Congress is required to enact secondary legislation to implement these reforms within one year.
On May 27, Mexican President Enrique Peña Nieto signed into law constitutional reforms (the Reforms) designed to strengthen the existing anticorruption legislation in Mexico and to further empower the federal government to investigate, prosecute, and sanction corrupt activity in Mexico. The Reforms create a National Anticorruption System tasked with coordinating all governmental authorities in charge of preventing, detecting, and penalizing bribery and other corrupt activities as well as supervising and controlling the use of federal funds, including those allocated to states and municipalities. The Reforms go beyond previous legislative efforts intended to prevent bribery in contracting processes with the federal government and its instrumentalities.
To further these goals, the Reforms mandate the creation of a Coordinating Committee to, among other tasks, (1) facilitate coordination between federal and local anticorruption systems, (2) prepare anticorruption supervision and control policies, and (3) issue nonbinding recommendations to governmental authorities to prevent corruption.
In addition, the Ministry of Public Administration (Auditoria Superior de la Federación) is granted broad administrative authority to audit and supervise the use of federal funds, and the Administrative Justice Court (Tribunal de Justicia Administrativa) is granted subject-matter jurisdiction over controversies that involve material acts of corruption (the scope of which will be defined in secondary legislation) by governmental officials and private parties. Importantly, secrecy laws that relate to tax and banking matters (which imposed several restrictions on the government’s ability to access government officials’ and private parties’ banking and tax records) will not be applicable to the anticorruption agencies with respect to investigating and sanctioning administrative liability and corruption.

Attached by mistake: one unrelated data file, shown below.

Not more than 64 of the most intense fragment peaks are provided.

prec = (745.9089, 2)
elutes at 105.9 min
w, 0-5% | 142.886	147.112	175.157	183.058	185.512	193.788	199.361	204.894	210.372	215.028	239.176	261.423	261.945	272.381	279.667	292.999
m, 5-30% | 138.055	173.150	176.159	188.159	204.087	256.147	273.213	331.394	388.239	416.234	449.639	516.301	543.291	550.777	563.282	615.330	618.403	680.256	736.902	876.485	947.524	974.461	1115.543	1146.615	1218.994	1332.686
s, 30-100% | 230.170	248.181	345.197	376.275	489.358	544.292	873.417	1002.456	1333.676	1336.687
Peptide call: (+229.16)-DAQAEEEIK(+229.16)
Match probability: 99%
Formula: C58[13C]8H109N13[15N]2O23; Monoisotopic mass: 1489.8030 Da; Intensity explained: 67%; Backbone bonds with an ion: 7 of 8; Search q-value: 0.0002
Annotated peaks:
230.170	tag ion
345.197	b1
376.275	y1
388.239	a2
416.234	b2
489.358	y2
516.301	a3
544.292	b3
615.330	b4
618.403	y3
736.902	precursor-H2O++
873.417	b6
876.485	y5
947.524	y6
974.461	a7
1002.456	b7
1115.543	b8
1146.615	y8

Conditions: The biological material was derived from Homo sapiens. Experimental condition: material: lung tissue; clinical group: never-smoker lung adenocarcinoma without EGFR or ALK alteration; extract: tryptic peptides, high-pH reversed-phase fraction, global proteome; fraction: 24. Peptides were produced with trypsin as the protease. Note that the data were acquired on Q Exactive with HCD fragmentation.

The changes are also expected to have a sweeping effect on private parties. Notably, the Reforms include a whistleblower provision that gives citizens a mechanism to report corrupt conduct to the Mexican House of Representatives. However, the constitutional amendments do not specify whether a whistleblower will have any governmental protection or be entitled to monetary rewards or compensation, and it is unclear at this point if the secondary legislation will address these issues. The Reforms also expand the types of penalties against individuals and private corporations that engage in material acts of corruption and now add suspension of activities, corporate intervention, and corporate dissolution to the existing list of penalties (i.e., economic fines and debarment).
Companies that do business in Mexico should review their compliance programs in light of this new legislation, foster a culture of compliance, and train their local executives, employees, and agents accordingly.